The McKenzie Towne long term care facility seen in Calgary, Alta., Wednesday, June 3, 2020, amid a worldwide COVID-19 pandemic. THE CANADIAN PRESS/Jeff McIntosh

‘More and more claims:’ Pandemic lawsuits could tie up courts for years

Residents at care homes have been particularly infected with the novel coronavirus

Lawsuits involving seniors homes, airlines, universities and ticket providers affected by COVID-19 could tie up Canadian courts for years, says a litigation lawyer.

Michael Smith, a partner at the Bennett Jones law firm in Toronto, says it has been tracking all proposed class-action claims related to the pandemic.

From the end of March to June 1, the firm recorded 19 such lawsuits across Canada, including eight against long-term care facilities.

“What you find with COVID is the breadth of the sectors it touches,” Smith said in an interview.

“You’re seeing many industry sectors affected simultaneously. We will have COVID-related cases in the courts for many years.”

Residents at care homes have been particularly infected with the novel coronavirus.

The Canadian Armed Forces released a report last month detailing awful conditions at many care homes in Ontario and Quebec where the military has been deployed. Allegations include residents being left in filth and staff failing to isolate those who had tested positive for the virus.

Multiple lawsuits have been filed alleging negligence in dealing with COVID-19 in long-term care.

“We’re going to see more and more claims like that mature as the COVID crisis continues,” says Smith. “It really does have such a human element and the issue can be humanized so easily in our minds.”

Calgary lawyer Clint Docken has filed a lawsuit against Calgary’s McKenzie Towne Long Term Care centre, where 19 residents have so far died from COVID-19.

He says a class action has been filed against all Ontario homes owned by Revera, the company that also runs McKenzie Towne, but he is focusing on just the Calgary location.

“The reason we’ve shied away from that is we’re not sure it was a common experience.”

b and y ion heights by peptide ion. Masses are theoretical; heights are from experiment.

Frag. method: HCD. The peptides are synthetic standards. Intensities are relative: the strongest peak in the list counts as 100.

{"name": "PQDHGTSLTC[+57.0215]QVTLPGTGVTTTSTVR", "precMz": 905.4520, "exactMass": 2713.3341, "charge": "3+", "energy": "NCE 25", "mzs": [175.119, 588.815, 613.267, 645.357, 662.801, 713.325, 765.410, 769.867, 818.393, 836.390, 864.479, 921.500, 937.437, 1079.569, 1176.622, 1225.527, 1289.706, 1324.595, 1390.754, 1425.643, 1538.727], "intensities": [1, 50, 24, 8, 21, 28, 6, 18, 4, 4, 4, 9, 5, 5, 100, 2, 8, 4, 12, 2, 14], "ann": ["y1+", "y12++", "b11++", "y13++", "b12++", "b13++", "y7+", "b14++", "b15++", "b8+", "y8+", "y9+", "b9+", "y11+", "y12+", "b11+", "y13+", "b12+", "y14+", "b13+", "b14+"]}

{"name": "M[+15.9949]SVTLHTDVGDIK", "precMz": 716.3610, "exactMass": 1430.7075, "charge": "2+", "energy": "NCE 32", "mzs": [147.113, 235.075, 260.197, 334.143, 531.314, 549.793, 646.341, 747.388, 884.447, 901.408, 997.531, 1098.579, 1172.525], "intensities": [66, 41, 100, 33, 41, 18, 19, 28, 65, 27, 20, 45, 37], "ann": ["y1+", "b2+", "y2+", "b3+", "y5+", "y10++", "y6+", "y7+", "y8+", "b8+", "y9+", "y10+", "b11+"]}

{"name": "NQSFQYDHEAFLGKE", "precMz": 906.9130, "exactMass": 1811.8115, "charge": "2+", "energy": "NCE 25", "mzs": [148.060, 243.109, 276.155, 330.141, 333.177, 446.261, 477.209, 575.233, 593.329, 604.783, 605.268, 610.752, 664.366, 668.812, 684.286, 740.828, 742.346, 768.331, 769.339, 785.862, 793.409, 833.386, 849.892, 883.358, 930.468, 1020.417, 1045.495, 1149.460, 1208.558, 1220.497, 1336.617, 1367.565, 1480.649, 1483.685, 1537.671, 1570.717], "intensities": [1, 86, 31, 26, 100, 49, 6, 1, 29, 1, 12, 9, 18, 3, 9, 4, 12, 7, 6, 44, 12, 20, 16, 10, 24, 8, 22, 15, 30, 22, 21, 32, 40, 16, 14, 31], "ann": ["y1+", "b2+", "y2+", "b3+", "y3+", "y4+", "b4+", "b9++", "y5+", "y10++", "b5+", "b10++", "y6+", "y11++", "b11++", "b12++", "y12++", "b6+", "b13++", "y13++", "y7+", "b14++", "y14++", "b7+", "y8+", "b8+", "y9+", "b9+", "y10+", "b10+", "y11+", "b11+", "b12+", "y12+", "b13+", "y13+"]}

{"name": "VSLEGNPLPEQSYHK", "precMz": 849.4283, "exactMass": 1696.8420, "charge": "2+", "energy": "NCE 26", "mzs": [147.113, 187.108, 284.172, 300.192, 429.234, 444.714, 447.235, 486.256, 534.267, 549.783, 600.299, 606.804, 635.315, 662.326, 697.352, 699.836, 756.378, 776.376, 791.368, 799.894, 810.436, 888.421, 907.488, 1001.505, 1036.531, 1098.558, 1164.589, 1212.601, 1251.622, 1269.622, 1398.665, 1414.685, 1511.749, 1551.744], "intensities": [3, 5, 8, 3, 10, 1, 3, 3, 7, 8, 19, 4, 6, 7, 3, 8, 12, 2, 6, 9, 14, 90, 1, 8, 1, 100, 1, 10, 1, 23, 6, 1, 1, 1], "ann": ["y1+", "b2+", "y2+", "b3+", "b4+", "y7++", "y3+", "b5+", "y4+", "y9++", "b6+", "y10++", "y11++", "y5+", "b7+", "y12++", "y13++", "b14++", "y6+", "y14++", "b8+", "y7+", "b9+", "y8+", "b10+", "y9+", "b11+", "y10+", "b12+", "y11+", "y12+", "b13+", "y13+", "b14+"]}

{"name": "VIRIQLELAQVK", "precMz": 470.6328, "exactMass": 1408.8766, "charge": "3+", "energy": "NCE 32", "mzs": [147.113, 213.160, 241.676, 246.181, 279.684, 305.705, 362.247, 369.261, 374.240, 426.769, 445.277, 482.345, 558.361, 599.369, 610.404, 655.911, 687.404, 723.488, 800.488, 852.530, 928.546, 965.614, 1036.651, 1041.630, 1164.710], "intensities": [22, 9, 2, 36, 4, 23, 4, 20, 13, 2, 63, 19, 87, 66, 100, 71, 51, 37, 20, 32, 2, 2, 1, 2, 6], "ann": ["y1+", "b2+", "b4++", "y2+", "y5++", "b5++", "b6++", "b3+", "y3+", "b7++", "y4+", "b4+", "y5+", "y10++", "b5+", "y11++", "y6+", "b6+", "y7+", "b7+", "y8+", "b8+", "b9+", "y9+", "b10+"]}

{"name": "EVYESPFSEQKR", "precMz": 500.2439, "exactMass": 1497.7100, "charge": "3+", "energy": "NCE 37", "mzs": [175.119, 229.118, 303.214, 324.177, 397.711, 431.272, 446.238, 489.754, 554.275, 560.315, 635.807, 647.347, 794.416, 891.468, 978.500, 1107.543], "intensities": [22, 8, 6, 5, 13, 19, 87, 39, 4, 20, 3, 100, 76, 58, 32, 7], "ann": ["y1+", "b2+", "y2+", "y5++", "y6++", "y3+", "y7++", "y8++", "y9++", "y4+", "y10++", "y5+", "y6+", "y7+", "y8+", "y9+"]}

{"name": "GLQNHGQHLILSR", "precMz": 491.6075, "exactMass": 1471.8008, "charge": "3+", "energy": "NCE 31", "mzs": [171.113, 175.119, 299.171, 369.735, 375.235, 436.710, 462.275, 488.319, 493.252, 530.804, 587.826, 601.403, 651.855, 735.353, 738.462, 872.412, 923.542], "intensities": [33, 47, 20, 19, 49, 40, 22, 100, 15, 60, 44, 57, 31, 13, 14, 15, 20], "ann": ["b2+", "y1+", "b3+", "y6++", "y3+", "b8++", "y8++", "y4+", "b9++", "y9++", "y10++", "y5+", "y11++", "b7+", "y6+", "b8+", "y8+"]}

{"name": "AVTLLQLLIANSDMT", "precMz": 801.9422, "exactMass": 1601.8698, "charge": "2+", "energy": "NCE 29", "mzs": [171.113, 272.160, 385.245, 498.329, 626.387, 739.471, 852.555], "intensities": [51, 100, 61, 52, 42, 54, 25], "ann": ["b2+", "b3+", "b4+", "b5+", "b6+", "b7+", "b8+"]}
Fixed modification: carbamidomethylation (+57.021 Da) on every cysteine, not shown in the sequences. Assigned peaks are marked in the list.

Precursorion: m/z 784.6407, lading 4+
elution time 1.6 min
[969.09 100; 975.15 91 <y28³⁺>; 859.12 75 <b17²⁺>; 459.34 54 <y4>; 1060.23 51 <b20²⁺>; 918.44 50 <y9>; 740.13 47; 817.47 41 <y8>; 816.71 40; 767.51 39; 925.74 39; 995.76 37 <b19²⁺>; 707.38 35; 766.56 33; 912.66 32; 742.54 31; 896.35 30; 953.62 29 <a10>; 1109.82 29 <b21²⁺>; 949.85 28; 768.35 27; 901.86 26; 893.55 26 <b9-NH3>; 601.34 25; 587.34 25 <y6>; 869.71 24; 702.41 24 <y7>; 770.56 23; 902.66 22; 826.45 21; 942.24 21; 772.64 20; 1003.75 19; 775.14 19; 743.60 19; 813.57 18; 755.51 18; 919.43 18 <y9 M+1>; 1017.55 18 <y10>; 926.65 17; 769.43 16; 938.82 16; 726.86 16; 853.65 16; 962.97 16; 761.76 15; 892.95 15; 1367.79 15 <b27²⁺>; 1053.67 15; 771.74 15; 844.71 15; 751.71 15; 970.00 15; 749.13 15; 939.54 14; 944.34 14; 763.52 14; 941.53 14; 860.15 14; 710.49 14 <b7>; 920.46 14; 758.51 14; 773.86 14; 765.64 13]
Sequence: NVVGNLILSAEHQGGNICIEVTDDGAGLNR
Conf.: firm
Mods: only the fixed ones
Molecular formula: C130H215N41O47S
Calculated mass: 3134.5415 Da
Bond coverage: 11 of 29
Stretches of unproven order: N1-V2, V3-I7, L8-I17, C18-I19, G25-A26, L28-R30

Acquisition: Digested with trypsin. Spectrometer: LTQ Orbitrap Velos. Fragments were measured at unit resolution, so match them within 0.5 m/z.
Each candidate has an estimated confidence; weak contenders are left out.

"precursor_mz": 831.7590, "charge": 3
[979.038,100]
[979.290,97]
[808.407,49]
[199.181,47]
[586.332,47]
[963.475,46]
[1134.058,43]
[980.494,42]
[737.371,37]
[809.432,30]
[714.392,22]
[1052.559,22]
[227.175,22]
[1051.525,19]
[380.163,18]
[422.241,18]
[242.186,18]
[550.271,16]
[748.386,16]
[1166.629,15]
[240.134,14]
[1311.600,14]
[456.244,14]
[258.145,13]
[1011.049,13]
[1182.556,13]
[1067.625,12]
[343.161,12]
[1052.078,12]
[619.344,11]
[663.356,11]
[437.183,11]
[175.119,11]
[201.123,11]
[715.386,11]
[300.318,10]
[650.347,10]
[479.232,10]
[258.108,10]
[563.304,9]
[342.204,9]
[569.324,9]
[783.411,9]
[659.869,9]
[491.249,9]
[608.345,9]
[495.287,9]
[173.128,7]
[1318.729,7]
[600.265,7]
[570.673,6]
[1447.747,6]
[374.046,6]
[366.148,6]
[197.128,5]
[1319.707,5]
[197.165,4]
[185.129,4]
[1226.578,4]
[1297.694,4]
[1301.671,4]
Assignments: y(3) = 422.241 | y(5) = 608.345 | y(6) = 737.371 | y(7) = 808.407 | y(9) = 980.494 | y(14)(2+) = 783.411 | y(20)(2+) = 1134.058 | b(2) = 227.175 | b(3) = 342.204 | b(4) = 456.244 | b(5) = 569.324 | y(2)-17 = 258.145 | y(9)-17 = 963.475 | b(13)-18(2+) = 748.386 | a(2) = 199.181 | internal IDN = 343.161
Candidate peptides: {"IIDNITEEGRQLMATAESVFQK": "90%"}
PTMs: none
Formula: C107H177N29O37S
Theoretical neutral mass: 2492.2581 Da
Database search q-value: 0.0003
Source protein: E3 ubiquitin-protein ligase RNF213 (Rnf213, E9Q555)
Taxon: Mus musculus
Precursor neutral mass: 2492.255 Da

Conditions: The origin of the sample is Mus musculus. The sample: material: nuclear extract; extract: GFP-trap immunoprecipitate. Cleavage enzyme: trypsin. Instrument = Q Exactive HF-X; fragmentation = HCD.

Docken is also in the early stages of a lawsuit involving the Cargill meat-packing plant at High River, Alta., the site of one of Canada’s worst COVID-19 outbreaks. More than 900 employees tested positive for the virus and two workers died.

Docken was previously involved in class actions against Maple Leaf for a deadly listeriosis outbreak in 2008 and against XL Foods after an E. coli outbreak in 2012 lead to the largest food recall in Canadian history.

“It’s the conditions in the plants. In Maple Leaf it was the sanitary condition in the plant and in XL Foods it was the sanitary condition in the plant,” he said..

“In a sense, (Cargill) is another sanitary condition in a plant lawsuit. These plants are cesspools.”

Michael Hughes, a spokesman for the United Food and Commercial Workers Local 401, which represents workers at Cargill, says leaders have been speaking with lawyers in and outside Alberta about a lawsuit “to try and make whole our members at Cargill who suffered as a result of the outbreak.”

Other COVID-19 lawsuits involve airline travellers refused fare refunds, businesses looking for compensation against insurance companies not paying interruption insurance, and university students who want partial tuition refunds due to a shortened school year.

There’s also a class action against Ticketmaster for its refusal to issue refunds for events that have been postponed or rescheduled due to the pandemic.

The health crisis is and will continue to affect many industries, said Smith.